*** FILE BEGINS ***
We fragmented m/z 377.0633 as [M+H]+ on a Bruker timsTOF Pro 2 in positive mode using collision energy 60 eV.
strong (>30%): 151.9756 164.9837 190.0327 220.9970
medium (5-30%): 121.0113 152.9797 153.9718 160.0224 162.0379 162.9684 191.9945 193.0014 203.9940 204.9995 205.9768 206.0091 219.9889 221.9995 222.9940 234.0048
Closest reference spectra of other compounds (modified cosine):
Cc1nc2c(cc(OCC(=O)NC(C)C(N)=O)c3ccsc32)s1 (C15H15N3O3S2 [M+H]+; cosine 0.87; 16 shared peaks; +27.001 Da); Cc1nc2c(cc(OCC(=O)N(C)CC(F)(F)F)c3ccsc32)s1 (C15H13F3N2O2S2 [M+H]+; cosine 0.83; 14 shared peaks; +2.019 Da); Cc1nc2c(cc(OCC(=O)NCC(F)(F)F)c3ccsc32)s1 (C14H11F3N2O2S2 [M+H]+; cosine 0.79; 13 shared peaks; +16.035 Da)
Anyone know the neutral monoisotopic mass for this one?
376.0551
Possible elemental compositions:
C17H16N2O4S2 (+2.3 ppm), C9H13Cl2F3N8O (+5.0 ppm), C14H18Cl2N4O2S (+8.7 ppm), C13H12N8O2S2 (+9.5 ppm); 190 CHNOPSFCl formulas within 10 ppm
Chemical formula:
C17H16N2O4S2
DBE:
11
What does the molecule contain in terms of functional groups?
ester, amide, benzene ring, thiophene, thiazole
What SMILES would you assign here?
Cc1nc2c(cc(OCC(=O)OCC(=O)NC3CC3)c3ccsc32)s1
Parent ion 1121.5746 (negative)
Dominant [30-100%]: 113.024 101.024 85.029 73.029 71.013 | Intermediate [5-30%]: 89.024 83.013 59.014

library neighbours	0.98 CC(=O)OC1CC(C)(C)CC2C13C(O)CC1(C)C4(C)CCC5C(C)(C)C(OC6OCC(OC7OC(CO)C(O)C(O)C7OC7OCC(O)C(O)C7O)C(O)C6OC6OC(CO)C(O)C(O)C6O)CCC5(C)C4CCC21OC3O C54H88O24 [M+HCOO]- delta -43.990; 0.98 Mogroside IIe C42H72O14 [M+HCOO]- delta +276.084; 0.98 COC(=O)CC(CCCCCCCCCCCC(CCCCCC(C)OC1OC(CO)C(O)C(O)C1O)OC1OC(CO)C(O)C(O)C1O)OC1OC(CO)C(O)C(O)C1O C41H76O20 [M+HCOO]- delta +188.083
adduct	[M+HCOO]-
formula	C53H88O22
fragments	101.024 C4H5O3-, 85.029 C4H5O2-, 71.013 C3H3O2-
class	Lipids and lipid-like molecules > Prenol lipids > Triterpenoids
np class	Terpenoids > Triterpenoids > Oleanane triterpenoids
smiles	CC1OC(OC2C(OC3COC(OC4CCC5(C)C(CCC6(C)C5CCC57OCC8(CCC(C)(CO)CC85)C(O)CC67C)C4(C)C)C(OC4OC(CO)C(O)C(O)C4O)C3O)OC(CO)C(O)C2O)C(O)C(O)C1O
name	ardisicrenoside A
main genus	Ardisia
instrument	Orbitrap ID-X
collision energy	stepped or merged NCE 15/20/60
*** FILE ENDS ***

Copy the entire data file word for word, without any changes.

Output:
We fragmented m/z 377.0633 as [M+H]+ on a Bruker timsTOF Pro 2 in positive mode using collision energy 60 eV.
strong (>30%): 151.9756 164.9837 190.0327 220.9970
medium (5-30%): 121.0113 152.9797 153.9718 160.0224 162.0379 162.9684 191.9945 193.0014 203.9940 204.9995 205.9768 206.0091 219.9889 221.9995 222.9940 234.0048
Closest reference spectra of other compounds (modified cosine):
Cc1nc2c(cc(OCC(=O)NC(C)C(N)=O)c3ccsc32)s1 (C15H15N3O3S2 [M+H]+; cosine 0.87; 16 shared peaks; +27.001 Da); Cc1nc2c(cc(OCC(=O)N(C)CC(F)(F)F)c3ccsc32)s1 (C15H13F3N2O2S2 [M+H]+; cosine 0.83; 14 shared peaks; +2.019 Da); Cc1nc2c(cc(OCC(=O)NCC(F)(F)F)c3ccsc32)s1 (C14H11F3N2O2S2 [M+H]+; cosine 0.79; 13 shared peaks; +16.035 Da)
Anyone know the neutral monoisotopic mass for this one?
376.0551
Possible elemental compositions:
C17H16N2O4S2 (+2.3 ppm), C9H13Cl2F3N8O (+5.0 ppm), C14H18Cl2N4O2S (+8.7 ppm), C13H12N8O2S2 (+9.5 ppm); 190 CHNOPSFCl formulas within 10 ppm
Chemical formula:
C17H16N2O4S2
DBE:
11
What does the molecule contain in terms of functional groups?
ester, amide, benzene ring, thiophene, thiazole
What SMILES would you assign here?
Cc1nc2c(cc(OCC(=O)OCC(=O)NC3CC3)c3ccsc32)s1
Parent ion 1121.5746 (negative)
Dominant [30-100%]: 113.024 101.024 85.029 73.029 71.013 | Intermediate [5-30%]: 89.024 83.013 59.014

library neighbours	0.98 CC(=O)OC1CC(C)(C)CC2C13C(O)CC1(C)C4(C)CCC5C(C)(C)C(OC6OCC(OC7OC(CO)C(O)C(O)C7OC7OCC(O)C(O)C7O)C(O)C6OC6OC(CO)C(O)C(O)C6O)CCC5(C)C4CCC21OC3O C54H88O24 [M+HCOO]- delta -43.990; 0.98 Mogroside IIe C42H72O14 [M+HCOO]- delta +276.084; 0.98 COC(=O)CC(CCCCCCCCCCCC(CCCCCC(C)OC1OC(CO)C(O)C(O)C1O)OC1OC(CO)C(O)C(O)C1O)OC1OC(CO)C(O)C(O)C1O C41H76O20 [M+HCOO]- delta +188.083
adduct	[M+HCOO]-
formula	C53H88O22
fragments	101.024 C4H5O3-, 85.029 C4H5O2-, 71.013 C3H3O2-
class	Lipids and lipid-like molecules > Prenol lipids > Triterpenoids
np class	Terpenoids > Triterpenoids > Oleanane triterpenoids
smiles	CC1OC(OC2C(OC3COC(OC4CCC5(C)C(CCC6(C)C5CCC57OCC8(CCC(C)(CO)CC85)C(O)CC67C)C4(C)C)C(OC4OC(CO)C(O)C(O)C4O)C3O)OC(CO)C(O)C2O)C(O)C(O)C1O
name	ardisicrenoside A
main genus	Ardisia
instrument	Orbitrap ID-X
collision energy	stepped or merged NCE 15/20/60